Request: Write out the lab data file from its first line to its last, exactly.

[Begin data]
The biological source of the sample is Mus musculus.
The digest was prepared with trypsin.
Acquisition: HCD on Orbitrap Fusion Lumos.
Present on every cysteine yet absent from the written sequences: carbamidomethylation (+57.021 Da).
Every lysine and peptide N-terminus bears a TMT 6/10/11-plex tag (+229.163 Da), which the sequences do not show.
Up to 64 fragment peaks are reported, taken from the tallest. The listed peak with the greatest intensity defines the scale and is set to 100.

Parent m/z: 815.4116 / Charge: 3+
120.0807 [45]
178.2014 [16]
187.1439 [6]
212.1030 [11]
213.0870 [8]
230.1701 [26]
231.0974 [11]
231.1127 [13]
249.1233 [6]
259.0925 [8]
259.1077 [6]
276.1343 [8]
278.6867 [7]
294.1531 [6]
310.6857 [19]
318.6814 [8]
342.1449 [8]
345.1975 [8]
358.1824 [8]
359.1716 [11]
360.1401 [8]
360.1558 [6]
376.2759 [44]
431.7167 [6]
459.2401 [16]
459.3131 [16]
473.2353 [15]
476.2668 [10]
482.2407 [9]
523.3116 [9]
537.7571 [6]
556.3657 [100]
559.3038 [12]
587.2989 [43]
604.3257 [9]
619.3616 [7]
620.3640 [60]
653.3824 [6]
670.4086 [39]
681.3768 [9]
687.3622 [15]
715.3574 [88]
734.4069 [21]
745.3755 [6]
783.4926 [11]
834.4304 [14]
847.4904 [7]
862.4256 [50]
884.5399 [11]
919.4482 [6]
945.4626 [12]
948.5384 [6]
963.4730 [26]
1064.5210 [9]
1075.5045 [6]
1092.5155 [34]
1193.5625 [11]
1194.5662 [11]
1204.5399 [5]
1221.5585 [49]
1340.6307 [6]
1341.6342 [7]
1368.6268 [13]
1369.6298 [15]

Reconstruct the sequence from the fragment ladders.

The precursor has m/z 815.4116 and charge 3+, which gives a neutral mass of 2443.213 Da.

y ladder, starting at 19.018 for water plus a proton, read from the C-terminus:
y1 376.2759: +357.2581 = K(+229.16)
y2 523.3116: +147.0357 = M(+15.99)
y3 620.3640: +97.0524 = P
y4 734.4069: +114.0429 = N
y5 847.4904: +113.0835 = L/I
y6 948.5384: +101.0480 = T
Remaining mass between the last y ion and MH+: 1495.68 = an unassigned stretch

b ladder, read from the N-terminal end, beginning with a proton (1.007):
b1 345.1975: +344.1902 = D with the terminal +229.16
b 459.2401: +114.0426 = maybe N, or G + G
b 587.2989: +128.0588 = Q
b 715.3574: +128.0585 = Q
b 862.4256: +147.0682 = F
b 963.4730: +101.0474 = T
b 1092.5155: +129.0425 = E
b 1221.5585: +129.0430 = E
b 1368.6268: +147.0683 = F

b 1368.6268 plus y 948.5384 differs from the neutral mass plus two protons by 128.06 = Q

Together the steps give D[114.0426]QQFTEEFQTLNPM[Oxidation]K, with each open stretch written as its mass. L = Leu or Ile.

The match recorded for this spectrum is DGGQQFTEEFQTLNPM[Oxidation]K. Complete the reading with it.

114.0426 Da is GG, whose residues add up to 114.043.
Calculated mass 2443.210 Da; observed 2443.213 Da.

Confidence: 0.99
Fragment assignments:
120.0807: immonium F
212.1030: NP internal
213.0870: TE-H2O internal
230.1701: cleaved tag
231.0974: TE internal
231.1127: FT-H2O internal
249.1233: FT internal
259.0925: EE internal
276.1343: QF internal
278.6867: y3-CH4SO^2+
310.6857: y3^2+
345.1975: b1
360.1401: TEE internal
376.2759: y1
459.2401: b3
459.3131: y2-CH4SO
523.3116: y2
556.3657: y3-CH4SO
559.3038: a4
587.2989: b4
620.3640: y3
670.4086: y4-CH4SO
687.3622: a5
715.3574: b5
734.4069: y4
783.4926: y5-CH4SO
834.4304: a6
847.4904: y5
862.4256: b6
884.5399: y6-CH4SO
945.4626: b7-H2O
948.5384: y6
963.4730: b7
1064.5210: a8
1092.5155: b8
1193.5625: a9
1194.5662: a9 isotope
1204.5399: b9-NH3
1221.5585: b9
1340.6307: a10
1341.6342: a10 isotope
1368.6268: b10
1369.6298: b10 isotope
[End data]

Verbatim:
The biological source of the sample is Mus musculus.
The digest was prepared with trypsin.
Acquisition: HCD on Orbitrap Fusion Lumos.
Present on every cysteine yet absent from the written sequences: carbamidomethylation (+57.021 Da).
Every lysine and peptide N-terminus bears a TMT 6/10/11-plex tag (+229.163 Da), which the sequences do not show.
Up to 64 fragment peaks are reported, taken from the tallest. The listed peak with the greatest intensity defines the scale and is set to 100.

Parent m/z: 815.4116 / Charge: 3+
120.0807 [45]
178.2014 [16]
187.1439 [6]
212.1030 [11]
213.0870 [8]
230.1701 [26]
231.0974 [11]
231.1127 [13]
249.1233 [6]
259.0925 [8]
259.1077 [6]
276.1343 [8]
278.6867 [7]
294.1531 [6]
310.6857 [19]
318.6814 [8]
342.1449 [8]
345.1975 [8]
358.1824 [8]
359.1716 [11]
360.1401 [8]
360.1558 [6]
376.2759 [44]
431.7167 [6]
459.2401 [16]
459.3131 [16]
473.2353 [15]
476.2668 [10]
482.2407 [9]
523.3116 [9]
537.7571 [6]
556.3657 [100]
559.3038 [12]
587.2989 [43]
604.3257 [9]
619.3616 [7]
620.3640 [60]
653.3824 [6]
670.4086 [39]
681.3768 [9]
687.3622 [15]
715.3574 [88]
734.4069 [21]
745.3755 [6]
783.4926 [11]
834.4304 [14]
847.4904 [7]
862.4256 [50]
884.5399 [11]
919.4482 [6]
945.4626 [12]
948.5384 [6]
963.4730 [26]
1064.5210 [9]
1075.5045 [6]
1092.5155 [34]
1193.5625 [11]
1194.5662 [11]
1204.5399 [5]
1221.5585 [49]
1340.6307 [6]
1341.6342 [7]
1368.6268 [13]
1369.6298 [15]

Reconstruct the sequence from the fragment ladders.

The precursor has m/z 815.4116 and charge 3+, which gives a neutral mass of 2443.213 Da.

y ladder, starting at 19.018 for water plus a proton, read from the C-terminus:
y1 376.2759: +357.2581 = K(+229.16)
y2 523.3116: +147.0357 = M(+15.99)
y3 620.3640: +97.0524 = P
y4 734.4069: +114.0429 = N
y5 847.4904: +113.0835 = L/I
y6 948.5384: +101.0480 = T
Remaining mass between the last y ion and MH+: 1495.68 = an unassigned stretch

b ladder, read from the N-terminal end, beginning with a proton (1.007):
b1 345.1975: +344.1902 = D with the terminal +229.16
b 459.2401: +114.0426 = maybe N, or G + G
b 587.2989: +128.0588 = Q
b 715.3574: +128.0585 = Q
b 862.4256: +147.0682 = F
b 963.4730: +101.0474 = T
b 1092.5155: +129.0425 = E
b 1221.5585: +129.0430 = E
b 1368.6268: +147.0683 = F

b 1368.6268 plus y 948.5384 differs from the neutral mass plus two protons by 128.06 = Q

Together the steps give D[114.0426]QQFTEEFQTLNPM[Oxidation]K, with each open stretch written as its mass. L = Leu or Ile.

The match recorded for this spectrum is DGGQQFTEEFQTLNPM[Oxidation]K. Complete the reading with it.

114.0426 Da is GG, whose residues add up to 114.043.
Calculated mass 2443.210 Da; observed 2443.213 Da.

Confidence: 0.99
Fragment assignments:
120.0807: immonium F
212.1030: NP internal
213.0870: TE-H2O internal
230.1701: cleaved tag
231.0974: TE internal
231.1127: FT-H2O internal
249.1233: FT internal
259.0925: EE internal
276.1343: QF internal
278.6867: y3-CH4SO^2+
310.6857: y3^2+
345.1975: b1
360.1401: TEE internal
376.2759: y1
459.2401: b3
459.3131: y2-CH4SO
523.3116: y2
556.3657: y3-CH4SO
559.3038: a4
587.2989: b4
620.3640: y3
670.4086: y4-CH4SO
687.3622: a5
715.3574: b5
734.4069: y4
783.4926: y5-CH4SO
834.4304: a6
847.4904: y5
862.4256: b6
884.5399: y6-CH4SO
945.4626: b7-H2O
948.5384: y6
963.4730: b7
1064.5210: a8
1092.5155: b8
1193.5625: a9
1194.5662: a9 isotope
1204.5399: b9-NH3
1221.5585: b9
1340.6307: a10
1341.6342: a10 isotope
1368.6268: b10
1369.6298: b10 isotope